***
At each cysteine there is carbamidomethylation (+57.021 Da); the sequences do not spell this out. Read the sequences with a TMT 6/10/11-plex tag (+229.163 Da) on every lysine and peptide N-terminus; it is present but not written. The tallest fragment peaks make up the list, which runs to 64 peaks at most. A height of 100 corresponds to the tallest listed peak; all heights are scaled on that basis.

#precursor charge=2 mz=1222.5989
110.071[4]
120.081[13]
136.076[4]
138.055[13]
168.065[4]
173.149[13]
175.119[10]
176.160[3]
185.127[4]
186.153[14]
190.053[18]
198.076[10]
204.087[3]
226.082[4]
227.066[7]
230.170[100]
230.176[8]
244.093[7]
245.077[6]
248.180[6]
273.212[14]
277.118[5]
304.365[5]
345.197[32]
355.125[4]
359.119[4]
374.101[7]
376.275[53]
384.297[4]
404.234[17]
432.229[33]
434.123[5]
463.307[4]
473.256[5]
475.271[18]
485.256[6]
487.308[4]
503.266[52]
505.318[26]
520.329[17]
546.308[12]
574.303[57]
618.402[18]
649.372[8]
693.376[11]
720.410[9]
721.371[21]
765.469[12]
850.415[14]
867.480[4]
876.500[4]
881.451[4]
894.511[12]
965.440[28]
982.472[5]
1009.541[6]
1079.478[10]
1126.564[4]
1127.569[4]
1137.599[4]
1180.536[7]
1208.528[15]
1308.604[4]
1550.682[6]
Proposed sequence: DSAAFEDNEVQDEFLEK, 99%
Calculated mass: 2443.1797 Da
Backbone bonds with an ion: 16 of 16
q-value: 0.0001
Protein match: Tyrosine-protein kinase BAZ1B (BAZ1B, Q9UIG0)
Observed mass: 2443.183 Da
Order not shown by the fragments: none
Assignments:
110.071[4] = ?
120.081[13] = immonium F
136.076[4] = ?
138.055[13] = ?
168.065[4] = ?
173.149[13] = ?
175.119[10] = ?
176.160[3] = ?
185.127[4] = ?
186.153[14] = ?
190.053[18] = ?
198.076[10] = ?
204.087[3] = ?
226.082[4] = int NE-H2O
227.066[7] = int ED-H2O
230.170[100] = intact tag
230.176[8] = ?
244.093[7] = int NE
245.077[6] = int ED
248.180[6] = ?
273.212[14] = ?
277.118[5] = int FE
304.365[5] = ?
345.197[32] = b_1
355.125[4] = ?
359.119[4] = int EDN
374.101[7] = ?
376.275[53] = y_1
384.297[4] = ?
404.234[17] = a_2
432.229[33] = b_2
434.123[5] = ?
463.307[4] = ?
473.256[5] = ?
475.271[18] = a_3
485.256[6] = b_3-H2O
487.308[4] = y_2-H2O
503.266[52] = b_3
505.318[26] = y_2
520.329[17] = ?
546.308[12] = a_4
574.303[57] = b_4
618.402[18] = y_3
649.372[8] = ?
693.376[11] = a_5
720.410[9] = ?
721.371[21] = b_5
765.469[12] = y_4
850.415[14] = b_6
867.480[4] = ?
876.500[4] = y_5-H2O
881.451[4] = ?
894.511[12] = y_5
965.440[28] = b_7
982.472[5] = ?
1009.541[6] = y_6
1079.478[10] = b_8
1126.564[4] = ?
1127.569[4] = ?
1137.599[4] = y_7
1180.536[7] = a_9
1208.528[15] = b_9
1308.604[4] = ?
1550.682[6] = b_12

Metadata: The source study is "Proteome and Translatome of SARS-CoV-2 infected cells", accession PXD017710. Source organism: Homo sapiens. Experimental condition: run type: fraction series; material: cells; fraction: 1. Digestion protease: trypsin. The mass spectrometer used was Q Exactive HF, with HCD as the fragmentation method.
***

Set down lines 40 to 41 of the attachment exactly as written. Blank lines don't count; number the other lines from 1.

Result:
503.266[52]
505.318[26]